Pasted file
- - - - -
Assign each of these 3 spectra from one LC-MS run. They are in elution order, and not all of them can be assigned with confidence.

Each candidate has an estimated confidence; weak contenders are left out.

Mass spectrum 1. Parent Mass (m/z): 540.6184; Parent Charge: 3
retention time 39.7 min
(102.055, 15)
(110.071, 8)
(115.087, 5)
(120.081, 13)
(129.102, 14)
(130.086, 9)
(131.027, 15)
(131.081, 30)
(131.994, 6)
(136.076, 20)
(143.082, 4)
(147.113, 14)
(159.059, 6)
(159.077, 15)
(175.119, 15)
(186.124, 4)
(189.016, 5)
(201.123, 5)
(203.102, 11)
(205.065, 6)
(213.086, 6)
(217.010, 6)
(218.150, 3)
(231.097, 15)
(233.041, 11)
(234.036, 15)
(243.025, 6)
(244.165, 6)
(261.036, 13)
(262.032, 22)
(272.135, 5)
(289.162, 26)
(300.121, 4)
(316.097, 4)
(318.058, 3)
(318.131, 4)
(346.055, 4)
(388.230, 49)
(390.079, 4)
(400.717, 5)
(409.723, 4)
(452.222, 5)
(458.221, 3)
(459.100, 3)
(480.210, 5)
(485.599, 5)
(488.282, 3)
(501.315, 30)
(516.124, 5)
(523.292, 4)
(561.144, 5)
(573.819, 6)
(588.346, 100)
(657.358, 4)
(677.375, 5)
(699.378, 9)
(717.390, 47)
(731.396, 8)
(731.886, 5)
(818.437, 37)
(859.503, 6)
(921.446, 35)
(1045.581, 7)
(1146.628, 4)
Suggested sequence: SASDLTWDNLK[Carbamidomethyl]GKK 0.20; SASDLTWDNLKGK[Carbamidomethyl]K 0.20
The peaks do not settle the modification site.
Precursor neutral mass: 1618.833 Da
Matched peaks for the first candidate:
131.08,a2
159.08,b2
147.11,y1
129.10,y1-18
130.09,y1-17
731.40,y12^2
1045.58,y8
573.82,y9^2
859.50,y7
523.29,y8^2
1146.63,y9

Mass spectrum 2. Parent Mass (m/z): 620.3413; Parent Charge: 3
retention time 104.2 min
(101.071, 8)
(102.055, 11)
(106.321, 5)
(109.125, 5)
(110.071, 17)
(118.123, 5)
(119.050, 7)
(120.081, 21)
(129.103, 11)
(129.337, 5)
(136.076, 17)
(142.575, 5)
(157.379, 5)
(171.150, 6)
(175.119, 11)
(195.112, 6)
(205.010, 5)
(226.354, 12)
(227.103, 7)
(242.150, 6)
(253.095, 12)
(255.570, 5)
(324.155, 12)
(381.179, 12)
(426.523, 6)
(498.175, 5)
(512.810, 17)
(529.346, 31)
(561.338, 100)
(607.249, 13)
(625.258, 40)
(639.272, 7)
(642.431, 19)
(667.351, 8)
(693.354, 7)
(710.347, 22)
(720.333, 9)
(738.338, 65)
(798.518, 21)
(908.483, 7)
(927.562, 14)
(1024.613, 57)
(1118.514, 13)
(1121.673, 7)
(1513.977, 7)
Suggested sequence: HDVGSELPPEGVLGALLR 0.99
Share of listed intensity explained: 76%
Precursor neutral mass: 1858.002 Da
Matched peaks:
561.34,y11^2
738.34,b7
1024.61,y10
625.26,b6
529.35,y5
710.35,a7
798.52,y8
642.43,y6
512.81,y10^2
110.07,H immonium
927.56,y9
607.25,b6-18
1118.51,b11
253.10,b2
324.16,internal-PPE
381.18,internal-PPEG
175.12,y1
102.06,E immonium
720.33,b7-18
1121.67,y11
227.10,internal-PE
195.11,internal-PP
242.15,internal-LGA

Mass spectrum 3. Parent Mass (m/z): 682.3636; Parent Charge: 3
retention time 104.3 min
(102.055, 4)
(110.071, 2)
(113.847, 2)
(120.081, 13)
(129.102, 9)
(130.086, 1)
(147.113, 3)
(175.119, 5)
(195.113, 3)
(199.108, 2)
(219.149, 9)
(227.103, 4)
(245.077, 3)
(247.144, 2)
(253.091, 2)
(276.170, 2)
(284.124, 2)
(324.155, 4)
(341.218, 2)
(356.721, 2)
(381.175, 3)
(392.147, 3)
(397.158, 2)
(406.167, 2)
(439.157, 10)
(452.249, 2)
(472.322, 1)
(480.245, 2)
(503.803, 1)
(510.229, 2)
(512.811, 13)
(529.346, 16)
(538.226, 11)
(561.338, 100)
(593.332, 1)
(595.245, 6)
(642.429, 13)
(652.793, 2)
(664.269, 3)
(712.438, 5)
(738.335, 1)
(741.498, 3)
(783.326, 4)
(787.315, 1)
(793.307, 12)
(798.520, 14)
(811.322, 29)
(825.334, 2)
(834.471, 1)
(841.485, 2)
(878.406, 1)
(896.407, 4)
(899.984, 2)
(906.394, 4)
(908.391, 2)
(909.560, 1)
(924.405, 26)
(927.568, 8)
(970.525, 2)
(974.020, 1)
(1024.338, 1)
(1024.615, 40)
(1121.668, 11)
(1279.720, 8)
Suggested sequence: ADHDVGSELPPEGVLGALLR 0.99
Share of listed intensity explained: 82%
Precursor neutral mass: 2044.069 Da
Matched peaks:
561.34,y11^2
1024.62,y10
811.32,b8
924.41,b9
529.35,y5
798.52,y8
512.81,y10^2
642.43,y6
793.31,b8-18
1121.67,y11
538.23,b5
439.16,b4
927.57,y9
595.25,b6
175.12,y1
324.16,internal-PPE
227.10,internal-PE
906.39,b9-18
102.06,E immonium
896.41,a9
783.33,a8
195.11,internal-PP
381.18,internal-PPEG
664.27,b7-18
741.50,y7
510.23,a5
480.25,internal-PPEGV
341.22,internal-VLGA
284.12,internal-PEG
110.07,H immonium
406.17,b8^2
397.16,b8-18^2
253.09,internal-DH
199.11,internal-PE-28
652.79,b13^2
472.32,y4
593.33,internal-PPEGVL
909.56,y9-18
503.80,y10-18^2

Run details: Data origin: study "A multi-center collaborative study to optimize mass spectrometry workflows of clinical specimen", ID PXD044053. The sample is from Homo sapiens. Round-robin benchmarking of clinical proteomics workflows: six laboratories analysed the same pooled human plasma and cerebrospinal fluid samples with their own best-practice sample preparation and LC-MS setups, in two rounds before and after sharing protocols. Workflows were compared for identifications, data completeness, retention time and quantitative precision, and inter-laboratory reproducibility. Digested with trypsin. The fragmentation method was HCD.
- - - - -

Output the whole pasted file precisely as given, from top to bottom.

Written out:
Assign each of these 3 spectra from one LC-MS run. They are in elution order, and not all of them can be assigned with confidence.

Each candidate has an estimated confidence; weak contenders are left out.

Mass spectrum 1. Parent Mass (m/z): 540.6184; Parent Charge: 3
retention time 39.7 min
(102.055, 15)
(110.071, 8)
(115.087, 5)
(120.081, 13)
(129.102, 14)
(130.086, 9)
(131.027, 15)
(131.081, 30)
(131.994, 6)
(136.076, 20)
(143.082, 4)
(147.113, 14)
(159.059, 6)
(159.077, 15)
(175.119, 15)
(186.124, 4)
(189.016, 5)
(201.123, 5)
(203.102, 11)
(205.065, 6)
(213.086, 6)
(217.010, 6)
(218.150, 3)
(231.097, 15)
(233.041, 11)
(234.036, 15)
(243.025, 6)
(244.165, 6)
(261.036, 13)
(262.032, 22)
(272.135, 5)
(289.162, 26)
(300.121, 4)
(316.097, 4)
(318.058, 3)
(318.131, 4)
(346.055, 4)
(388.230, 49)
(390.079, 4)
(400.717, 5)
(409.723, 4)
(452.222, 5)
(458.221, 3)
(459.100, 3)
(480.210, 5)
(485.599, 5)
(488.282, 3)
(501.315, 30)
(516.124, 5)
(523.292, 4)
(561.144, 5)
(573.819, 6)
(588.346, 100)
(657.358, 4)
(677.375, 5)
(699.378, 9)
(717.390, 47)
(731.396, 8)
(731.886, 5)
(818.437, 37)
(859.503, 6)
(921.446, 35)
(1045.581, 7)
(1146.628, 4)
Suggested sequence: SASDLTWDNLK[Carbamidomethyl]GKK 0.20; SASDLTWDNLKGK[Carbamidomethyl]K 0.20
The peaks do not settle the modification site.
Precursor neutral mass: 1618.833 Da
Matched peaks for the first candidate:
131.08,a2
159.08,b2
147.11,y1
129.10,y1-18
130.09,y1-17
731.40,y12^2
1045.58,y8
573.82,y9^2
859.50,y7
523.29,y8^2
1146.63,y9

Mass spectrum 2. Parent Mass (m/z): 620.3413; Parent Charge: 3
retention time 104.2 min
(101.071, 8)
(102.055, 11)
(106.321, 5)
(109.125, 5)
(110.071, 17)
(118.123, 5)
(119.050, 7)
(120.081, 21)
(129.103, 11)
(129.337, 5)
(136.076, 17)
(142.575, 5)
(157.379, 5)
(171.150, 6)
(175.119, 11)
(195.112, 6)
(205.010, 5)
(226.354, 12)
(227.103, 7)
(242.150, 6)
(253.095, 12)
(255.570, 5)
(324.155, 12)
(381.179, 12)
(426.523, 6)
(498.175, 5)
(512.810, 17)
(529.346, 31)
(561.338, 100)
(607.249, 13)
(625.258, 40)
(639.272, 7)
(642.431, 19)
(667.351, 8)
(693.354, 7)
(710.347, 22)
(720.333, 9)
(738.338, 65)
(798.518, 21)
(908.483, 7)
(927.562, 14)
(1024.613, 57)
(1118.514, 13)
(1121.673, 7)
(1513.977, 7)
Suggested sequence: HDVGSELPPEGVLGALLR 0.99
Share of listed intensity explained: 76%
Precursor neutral mass: 1858.002 Da
Matched peaks:
561.34,y11^2
738.34,b7
1024.61,y10
625.26,b6
529.35,y5
710.35,a7
798.52,y8
642.43,y6
512.81,y10^2
110.07,H immonium
927.56,y9
607.25,b6-18
1118.51,b11
253.10,b2
324.16,internal-PPE
381.18,internal-PPEG
175.12,y1
102.06,E immonium
720.33,b7-18
1121.67,y11
227.10,internal-PE
195.11,internal-PP
242.15,internal-LGA

Mass spectrum 3. Parent Mass (m/z): 682.3636; Parent Charge: 3
retention time 104.3 min
(102.055, 4)
(110.071, 2)
(113.847, 2)
(120.081, 13)
(129.102, 9)
(130.086, 1)
(147.113, 3)
(175.119, 5)
(195.113, 3)
(199.108, 2)
(219.149, 9)
(227.103, 4)
(245.077, 3)
(247.144, 2)
(253.091, 2)
(276.170, 2)
(284.124, 2)
(324.155, 4)
(341.218, 2)
(356.721, 2)
(381.175, 3)
(392.147, 3)
(397.158, 2)
(406.167, 2)
(439.157, 10)
(452.249, 2)
(472.322, 1)
(480.245, 2)
(503.803, 1)
(510.229, 2)
(512.811, 13)
(529.346, 16)
(538.226, 11)
(561.338, 100)
(593.332, 1)
(595.245, 6)
(642.429, 13)
(652.793, 2)
(664.269, 3)
(712.438, 5)
(738.335, 1)
(741.498, 3)
(783.326, 4)
(787.315, 1)
(793.307, 12)
(798.520, 14)
(811.322, 29)
(825.334, 2)
(834.471, 1)
(841.485, 2)
(878.406, 1)
(896.407, 4)
(899.984, 2)
(906.394, 4)
(908.391, 2)
(909.560, 1)
(924.405, 26)
(927.568, 8)
(970.525, 2)
(974.020, 1)
(1024.338, 1)
(1024.615, 40)
(1121.668, 11)
(1279.720, 8)
Suggested sequence: ADHDVGSELPPEGVLGALLR 0.99
Share of listed intensity explained: 82%
Precursor neutral mass: 2044.069 Da
Matched peaks:
561.34,y11^2
1024.62,y10
811.32,b8
924.41,b9
529.35,y5
798.52,y8
512.81,y10^2
642.43,y6
793.31,b8-18
1121.67,y11
538.23,b5
439.16,b4
927.57,y9
595.25,b6
175.12,y1
324.16,internal-PPE
227.10,internal-PE
906.39,b9-18
102.06,E immonium
896.41,a9
783.33,a8
195.11,internal-PP
381.18,internal-PPEG
664.27,b7-18
741.50,y7
510.23,a5
480.25,internal-PPEGV
341.22,internal-VLGA
284.12,internal-PEG
110.07,H immonium
406.17,b8^2
397.16,b8-18^2
253.09,internal-DH
199.11,internal-PE-28
652.79,b13^2
472.32,y4
593.33,internal-PPEGVL
909.56,y9-18
503.80,y10-18^2

Run details: Data origin: study "A multi-center collaborative study to optimize mass spectrometry workflows of clinical specimen", ID PXD044053. The sample is from Homo sapiens. Round-robin benchmarking of clinical proteomics workflows: six laboratories analysed the same pooled human plasma and cerebrospinal fluid samples with their own best-practice sample preparation and LC-MS setups, in two rounds before and after sharing protocols. Workflows were compared for identifications, data completeness, retention time and quantitative precision, and inter-laboratory reproducibility. Digested with trypsin. The fragmentation method was HCD.